Vita ex machina
Walt Disney’s feature-length animated film Big Hero 6 (2014) tells the story of a 14 year-old robotics prodigy named Hiro and his efforts to save the world from an enigmatic villain who cunningly repurposes one of Hiro’s robotic inventions for nefarious reasons. Along the way, Hiro routinely finds himself in life-threatening situations only to be saved by the larger-than-life inflatable robot Baymax, a virtual healthcare companion designed by Hiro’s older brother.
Baymax is equipped with a plethora of scanners and sensors that allow him to detect Hiro’s general health, vital signs, hormone levels and even less quantifiable properties, like his mood and emotions.
It’s highly unlikely that anything remotely resembling Baymax will ever be available in your or my lifetime, but the film got me thinking. What sort of role will machines play in the careers of medical students who graduate in 2017? In the impending era of automation-driven mass unemployment, are doctors’ jobs safe?
Many of today’s medical professionals certainly seem to think so. One of Queensland’s leading pathologists, Dr Diane Payton, was recently asked whether she feared the looming storm of machine learning based approaches that stand poised to replace her in many respects.
Her response was fortified with a confidence that could only be the product of years of practice in her field. AI-driven technologies are certainly becoming more prominent – and more useful – in many areas of medicine, but until we have a technology that can reliably find tumours in its own right (for example), they are likely to remain supplementary rather than wholly substantive.
She certainly has a point. These burgeoning technologies are still ridden with flaws that may take years to overcome before they are clinically relevant.
Machine learning evolved from the study of artificial intelligence (AI) and pattern recognition, and is largely concerned with giving computers the ability to learn what to do without being explicitly told how to do it.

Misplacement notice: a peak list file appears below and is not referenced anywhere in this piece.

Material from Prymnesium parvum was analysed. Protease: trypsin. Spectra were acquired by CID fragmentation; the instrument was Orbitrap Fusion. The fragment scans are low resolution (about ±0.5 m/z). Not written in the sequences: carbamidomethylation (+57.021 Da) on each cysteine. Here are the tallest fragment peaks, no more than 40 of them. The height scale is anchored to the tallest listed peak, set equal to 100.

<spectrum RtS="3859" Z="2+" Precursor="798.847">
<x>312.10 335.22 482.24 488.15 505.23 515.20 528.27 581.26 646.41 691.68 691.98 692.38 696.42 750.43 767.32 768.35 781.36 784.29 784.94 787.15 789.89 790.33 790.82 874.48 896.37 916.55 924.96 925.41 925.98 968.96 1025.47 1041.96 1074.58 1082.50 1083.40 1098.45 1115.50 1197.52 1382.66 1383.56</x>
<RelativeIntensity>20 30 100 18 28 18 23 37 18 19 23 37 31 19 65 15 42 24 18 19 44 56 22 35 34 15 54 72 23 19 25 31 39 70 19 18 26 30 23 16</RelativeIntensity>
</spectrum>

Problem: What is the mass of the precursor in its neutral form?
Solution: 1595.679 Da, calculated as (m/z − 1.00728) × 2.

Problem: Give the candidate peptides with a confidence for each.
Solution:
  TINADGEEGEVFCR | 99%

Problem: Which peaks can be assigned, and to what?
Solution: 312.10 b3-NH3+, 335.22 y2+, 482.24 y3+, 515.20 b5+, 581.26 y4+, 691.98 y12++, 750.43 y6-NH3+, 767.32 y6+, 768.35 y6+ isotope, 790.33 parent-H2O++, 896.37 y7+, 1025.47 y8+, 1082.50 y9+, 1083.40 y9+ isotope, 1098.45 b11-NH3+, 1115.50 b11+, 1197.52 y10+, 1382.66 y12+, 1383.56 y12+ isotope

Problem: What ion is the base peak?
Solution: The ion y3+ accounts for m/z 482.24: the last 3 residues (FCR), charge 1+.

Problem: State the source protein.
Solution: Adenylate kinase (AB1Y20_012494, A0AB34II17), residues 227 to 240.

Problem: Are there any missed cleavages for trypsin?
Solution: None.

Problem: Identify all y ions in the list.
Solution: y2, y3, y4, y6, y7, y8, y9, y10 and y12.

Other areas of computer science revolve around a reductionist approach to problem solving. That is, crunching the numbers down exhaustively until you have an expression that is simple enough to be considered a solution. Machine learning, however, focuses less on an exhaustive, calculation-based approach to problems. Instead of the traditional approach, it attempts to leverage the very human skills of pattern recognition and intuition. This is in itself a very powerful idea. What if we could capture, distribute and manipulate the intuition of every seasoned pathologist in the entire world?
While this might sound a bit like a new-release sci-fi film, it’s in fact closer to reality than we might think.
Earlier this year, Stanford University researchers published research in Nature that detailed the use of a machine learning approach to diagnose specific skin cancers.
They found that after training their program on more than 129,000 clinical images, using only pixels and biopsy-verified disease labels as inputs, their program was able to visually diagnose skin cancers with a level of aptitude that mirrored 21 fully certified dermatologists. This embodies a landmark proof-of-concept study that has huge implications when you consider the possibilities for universal diagnostic healthcare via the ubiquitous smartphone.
However, this study highlights one of the real challenges with this technology. Whereas a human may develop their understanding of the appearance of the various skin cancers by seeing something in the order of up to 15,000 lesions over their entire career, it might take these programs more than 100,000 images just to differentiate two types of growths.